Econ and Immigration

Economics – high returns but also high risk

For Singapore, our foreign workforce policies are geared towards precisely this – bringing in manpower based on the needs of our businesses, economy and society.  Foreign manpower brings specialised skills to kick-start emerging industries, and over time we can build local talent in these areas. They also help spark new ideas and innovation, and their presence fuels a vibrant economy with job creation. The contributions of our foreign workforce are also evident in everyday life – they tend to the sick and help in caregiving for our family members; they build our houses and roads, and maintain our estates and green spaces.

On the flipside, Singapore has not always had a smooth-sailing relationship with immigration. We felt this not too long ago, when population grew too quickly, and infrastructure was not able to catch up. There have been noticeable improvements, now that foreign manpower policy has been tightened, and rapid infrastructure development (e.g. BTO flats, expansion of rail networks) has been underway and are coming on-stream.  Going forward, we remain committed to invest, plan and build infrastructure ahead of demand. Concerns about job competition remain, and it is our top priority to develop local capability and skills, and ensure a level playing field for Singaporeans, even as we stay open.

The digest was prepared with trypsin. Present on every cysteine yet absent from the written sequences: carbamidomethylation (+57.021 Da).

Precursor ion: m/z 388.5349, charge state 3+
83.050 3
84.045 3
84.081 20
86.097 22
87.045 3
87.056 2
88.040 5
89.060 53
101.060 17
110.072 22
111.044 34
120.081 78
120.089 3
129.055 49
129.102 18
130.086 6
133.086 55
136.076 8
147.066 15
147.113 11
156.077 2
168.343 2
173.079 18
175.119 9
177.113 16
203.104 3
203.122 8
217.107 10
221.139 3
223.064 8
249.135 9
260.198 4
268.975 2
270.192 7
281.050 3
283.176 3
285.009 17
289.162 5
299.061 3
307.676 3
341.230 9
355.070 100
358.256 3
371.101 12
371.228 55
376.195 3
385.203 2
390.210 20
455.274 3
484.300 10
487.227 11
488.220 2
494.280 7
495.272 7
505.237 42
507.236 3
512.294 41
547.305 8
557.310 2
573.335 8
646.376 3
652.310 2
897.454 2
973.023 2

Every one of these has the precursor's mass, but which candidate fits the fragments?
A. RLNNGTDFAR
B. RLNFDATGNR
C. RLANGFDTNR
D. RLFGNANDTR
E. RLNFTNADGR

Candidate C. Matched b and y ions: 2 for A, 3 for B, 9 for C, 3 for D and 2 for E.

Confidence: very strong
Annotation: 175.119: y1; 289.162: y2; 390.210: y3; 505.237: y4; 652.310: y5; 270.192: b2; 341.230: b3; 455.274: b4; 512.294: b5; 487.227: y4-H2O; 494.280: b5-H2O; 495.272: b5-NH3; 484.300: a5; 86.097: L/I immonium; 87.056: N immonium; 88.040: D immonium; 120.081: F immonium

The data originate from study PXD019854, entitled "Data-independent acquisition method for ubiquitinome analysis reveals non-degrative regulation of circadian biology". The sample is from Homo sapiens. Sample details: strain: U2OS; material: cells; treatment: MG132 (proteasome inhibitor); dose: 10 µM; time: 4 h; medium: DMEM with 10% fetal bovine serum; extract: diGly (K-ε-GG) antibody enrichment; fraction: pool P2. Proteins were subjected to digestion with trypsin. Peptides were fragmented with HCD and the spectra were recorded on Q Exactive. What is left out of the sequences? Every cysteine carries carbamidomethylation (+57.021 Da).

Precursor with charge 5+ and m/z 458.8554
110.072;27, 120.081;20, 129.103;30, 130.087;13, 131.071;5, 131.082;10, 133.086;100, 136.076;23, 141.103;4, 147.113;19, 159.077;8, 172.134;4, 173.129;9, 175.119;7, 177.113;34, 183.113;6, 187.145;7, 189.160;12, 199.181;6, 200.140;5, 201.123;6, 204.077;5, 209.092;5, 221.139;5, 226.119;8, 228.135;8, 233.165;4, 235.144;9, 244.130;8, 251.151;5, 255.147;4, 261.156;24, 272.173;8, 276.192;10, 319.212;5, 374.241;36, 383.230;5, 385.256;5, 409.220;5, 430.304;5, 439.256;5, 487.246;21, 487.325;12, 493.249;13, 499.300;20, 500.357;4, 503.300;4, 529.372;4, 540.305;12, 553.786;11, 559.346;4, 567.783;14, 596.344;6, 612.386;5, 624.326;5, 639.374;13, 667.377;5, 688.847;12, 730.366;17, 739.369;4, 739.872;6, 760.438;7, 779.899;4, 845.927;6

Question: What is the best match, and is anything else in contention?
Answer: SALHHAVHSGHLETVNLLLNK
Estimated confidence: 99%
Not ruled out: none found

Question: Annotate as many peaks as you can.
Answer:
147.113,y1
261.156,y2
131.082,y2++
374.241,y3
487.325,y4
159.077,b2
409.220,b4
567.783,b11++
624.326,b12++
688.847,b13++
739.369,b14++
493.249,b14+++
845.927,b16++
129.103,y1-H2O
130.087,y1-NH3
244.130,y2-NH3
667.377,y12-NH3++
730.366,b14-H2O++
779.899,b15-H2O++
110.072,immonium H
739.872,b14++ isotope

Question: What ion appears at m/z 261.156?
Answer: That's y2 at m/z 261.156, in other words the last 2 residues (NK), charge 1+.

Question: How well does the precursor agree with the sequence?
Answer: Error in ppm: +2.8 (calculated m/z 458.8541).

Does immigration make sense for Singapore? 

Immigrants will continue to be a part of Singapore society. With diversity and new points of view emerging, both within our citizen population and with newcomers to our shores, the day-to-day look and feel of Singapore will continue to evolve. Amidst differences, we’ve long been bound together as a nation by the values of multiculturalism, respect, and opportunities for success regardless of background. The task ahead is to continue cherishing and defending these values, and affirming the common things that unite us.

Immigration has its benefits and costs. Doing away with it also has serious implications. Together, we must continue to have open discussions on what immigration means for Singapore. Ultimately, the collective end result must be to build an even better home for Singaporeans and our children.